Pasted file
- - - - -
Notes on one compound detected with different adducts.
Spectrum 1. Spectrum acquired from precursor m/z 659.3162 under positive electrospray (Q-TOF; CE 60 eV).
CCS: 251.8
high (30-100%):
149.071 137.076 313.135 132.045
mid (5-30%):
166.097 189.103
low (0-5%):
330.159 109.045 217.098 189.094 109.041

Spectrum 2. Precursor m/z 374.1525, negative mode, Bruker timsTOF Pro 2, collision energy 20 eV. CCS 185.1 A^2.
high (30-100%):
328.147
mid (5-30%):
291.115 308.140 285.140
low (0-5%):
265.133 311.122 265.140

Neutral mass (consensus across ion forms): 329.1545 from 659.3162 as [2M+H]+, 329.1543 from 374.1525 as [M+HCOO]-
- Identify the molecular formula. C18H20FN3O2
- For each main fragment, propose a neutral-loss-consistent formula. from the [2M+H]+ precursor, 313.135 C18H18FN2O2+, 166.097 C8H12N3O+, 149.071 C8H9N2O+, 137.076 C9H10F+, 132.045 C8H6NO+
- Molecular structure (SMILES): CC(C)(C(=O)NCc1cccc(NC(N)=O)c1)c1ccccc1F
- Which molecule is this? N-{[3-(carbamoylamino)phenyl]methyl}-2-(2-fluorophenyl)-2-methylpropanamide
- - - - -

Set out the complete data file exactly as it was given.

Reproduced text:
Notes on one compound detected with different adducts.
Spectrum 1. Spectrum acquired from precursor m/z 659.3162 under positive electrospray (Q-TOF; CE 60 eV).
CCS: 251.8
high (30-100%):
149.071 137.076 313.135 132.045
mid (5-30%):
166.097 189.103
low (0-5%):
330.159 109.045 217.098 189.094 109.041

Spectrum 2. Precursor m/z 374.1525, negative mode, Bruker timsTOF Pro 2, collision energy 20 eV. CCS 185.1 A^2.
high (30-100%):
328.147
mid (5-30%):
291.115 308.140 285.140
low (0-5%):
265.133 311.122 265.140

Neutral mass (consensus across ion forms): 329.1545 from 659.3162 as [2M+H]+, 329.1543 from 374.1525 as [M+HCOO]-
- Identify the molecular formula. C18H20FN3O2
- For each main fragment, propose a neutral-loss-consistent formula. from the [2M+H]+ precursor, 313.135 C18H18FN2O2+, 166.097 C8H12N3O+, 149.071 C8H9N2O+, 137.076 C9H10F+, 132.045 C8H6NO+
- Molecular structure (SMILES): CC(C)(C(=O)NCc1cccc(NC(N)=O)c1)c1ccccc1F
- Which molecule is this? N-{[3-(carbamoylamino)phenyl]methyl}-2-(2-fluorophenyl)-2-methylpropanamide